Despite well-recognized biological importance, mass spectrometry (MS)-based glycomic identification of sulfo-, sialylated terminal glyco-epitopes on the N-glycans of various immune cell types remains technically challenging and rarely reported. Previous studies with monoclonal antibody have implicated a regulated expression of 6-sulfo-α2-6-sialyl LacNAc on B cells in peripheral lymph nodes and the circulating peripheral blood lymphocytes but its occurrence on leukemia cells or lymphomas have not been critically addressed. In this study, we have extended our previously developed MS-based sulfoglycomic platform by incorporating additional complementary analytical approaches in order to achieve a high sensitivity mapping and relative quantification of the detected sulfated glycotopes down to the level of defining their sialyl linkages. We showed that discovery mode sulfoglycomics and precise location of sulfate were best achieved by multimode MS analyses of fractionated, permethylated sulfated N-glycans. On the other hand, the relative degree of sulfation on individual N-glycans could be more efficiently inferred from the respective extracted ion chromatograms of native, non-sulfated and sulfated target N-glycans in single LC–MS/MS runs. The GlcNAc-6-O-sulfated α2-6-sialyl LacNAc, which constitutes the higher affinity ligand for the human inhibitory co-receptor of B cells, CD22, was found to be commonly carried on a range of complex type N-glycans from human CD19+ and CD4+ lymphocytes. We further showed that its occurrence on the most abundant α2-6-disialylated biantennary structure from the peripheral blood mononuclear cells of patients diagnosed as B-cell chronic lymphocytic leukemia varied within ±2-fold abundance from the mean value determined for isolated CD19+ lymphocytes and cultured B-CLL cells.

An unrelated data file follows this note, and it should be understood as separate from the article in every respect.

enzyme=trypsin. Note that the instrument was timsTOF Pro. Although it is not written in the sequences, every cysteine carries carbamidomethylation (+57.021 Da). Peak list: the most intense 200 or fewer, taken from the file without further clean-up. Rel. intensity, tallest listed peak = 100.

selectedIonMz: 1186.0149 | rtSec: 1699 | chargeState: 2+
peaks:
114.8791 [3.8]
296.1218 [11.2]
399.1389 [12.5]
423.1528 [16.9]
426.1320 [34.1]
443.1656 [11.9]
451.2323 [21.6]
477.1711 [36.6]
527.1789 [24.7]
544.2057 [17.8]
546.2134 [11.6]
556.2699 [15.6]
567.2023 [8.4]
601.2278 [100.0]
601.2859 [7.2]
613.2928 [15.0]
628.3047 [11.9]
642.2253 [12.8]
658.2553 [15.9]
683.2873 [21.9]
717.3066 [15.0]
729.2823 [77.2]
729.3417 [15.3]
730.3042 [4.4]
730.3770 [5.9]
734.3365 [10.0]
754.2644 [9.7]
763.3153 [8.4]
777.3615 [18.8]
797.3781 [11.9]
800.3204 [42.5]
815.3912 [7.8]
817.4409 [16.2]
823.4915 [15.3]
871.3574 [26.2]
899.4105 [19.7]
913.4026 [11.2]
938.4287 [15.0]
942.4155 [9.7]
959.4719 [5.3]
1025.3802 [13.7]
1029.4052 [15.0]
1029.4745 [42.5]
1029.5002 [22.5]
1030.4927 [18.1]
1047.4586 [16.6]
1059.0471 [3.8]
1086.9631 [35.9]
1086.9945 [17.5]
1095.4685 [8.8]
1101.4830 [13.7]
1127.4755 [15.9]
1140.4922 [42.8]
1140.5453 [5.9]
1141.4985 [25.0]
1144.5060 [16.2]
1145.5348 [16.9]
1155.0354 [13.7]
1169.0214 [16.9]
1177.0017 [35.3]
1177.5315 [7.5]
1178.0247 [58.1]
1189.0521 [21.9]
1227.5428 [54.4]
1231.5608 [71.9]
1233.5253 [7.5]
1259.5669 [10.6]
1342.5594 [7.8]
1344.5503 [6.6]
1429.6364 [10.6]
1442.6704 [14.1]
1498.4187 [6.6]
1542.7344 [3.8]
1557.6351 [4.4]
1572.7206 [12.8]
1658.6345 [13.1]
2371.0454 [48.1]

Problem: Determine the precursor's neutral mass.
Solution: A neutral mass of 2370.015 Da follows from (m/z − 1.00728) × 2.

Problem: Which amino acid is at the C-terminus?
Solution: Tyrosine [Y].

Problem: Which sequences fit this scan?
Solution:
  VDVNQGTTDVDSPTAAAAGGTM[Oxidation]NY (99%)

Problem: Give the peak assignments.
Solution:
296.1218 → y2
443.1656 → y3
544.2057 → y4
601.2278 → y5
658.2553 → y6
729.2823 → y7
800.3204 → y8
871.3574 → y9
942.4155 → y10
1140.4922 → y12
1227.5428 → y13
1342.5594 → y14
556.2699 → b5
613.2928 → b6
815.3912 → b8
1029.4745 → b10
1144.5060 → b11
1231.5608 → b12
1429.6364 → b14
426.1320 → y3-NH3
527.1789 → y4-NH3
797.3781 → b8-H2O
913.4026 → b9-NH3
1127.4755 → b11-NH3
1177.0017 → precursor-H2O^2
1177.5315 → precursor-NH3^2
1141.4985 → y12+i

Zymogen granule protein 16 (ZG16p) is a soluble lectin that binds to both mannose and heparin/heparan sulfate. It is highly expressed in the human digestive tract and is secreted into the mucus. In this study, we investigated the effect of ZG16p on the proliferation of human colorectal cancer cells. Overexpression of ZG16p in Caco-2 cells decreased cell growth. Recombinant ZG16p markedly inhibited proliferation of Caco-2, LS174T, HCT116 and HCT15 cells. Caco-2 cell growth was not inhibited by two mutated ZG16p proteins, D151A and M5 (K36A, R37A, R53A, R55A and R79A) lacking mannose- and heparin-binding activities, respectively. Immunofluorescent cell staining revealed that ZG16p-D151A maintained its binding to the Caco-2 cell surface, whereas ZG16p-M5 failed to bind to the cells. These results suggest that ZG16p interacts with the cell surface via basic amino acids substituted in ZG16p-M5 and inhibits Caco-2 cell proliferation via Asp151. In addition, growth of patient-derived colorectal tumor organoids in a 3D intestinal stem cell system was suppressed by ZG16p but not by ZG16p-M5. Taken together, our findings indicate that ZG16p inhibits the growth of colorectal cancer cells via its carbohydrate-binding sites in vitro and ex vivo. In this study, a novel pathway in cancer cell growth regulation through cell surface carbohydrate chains is suggested.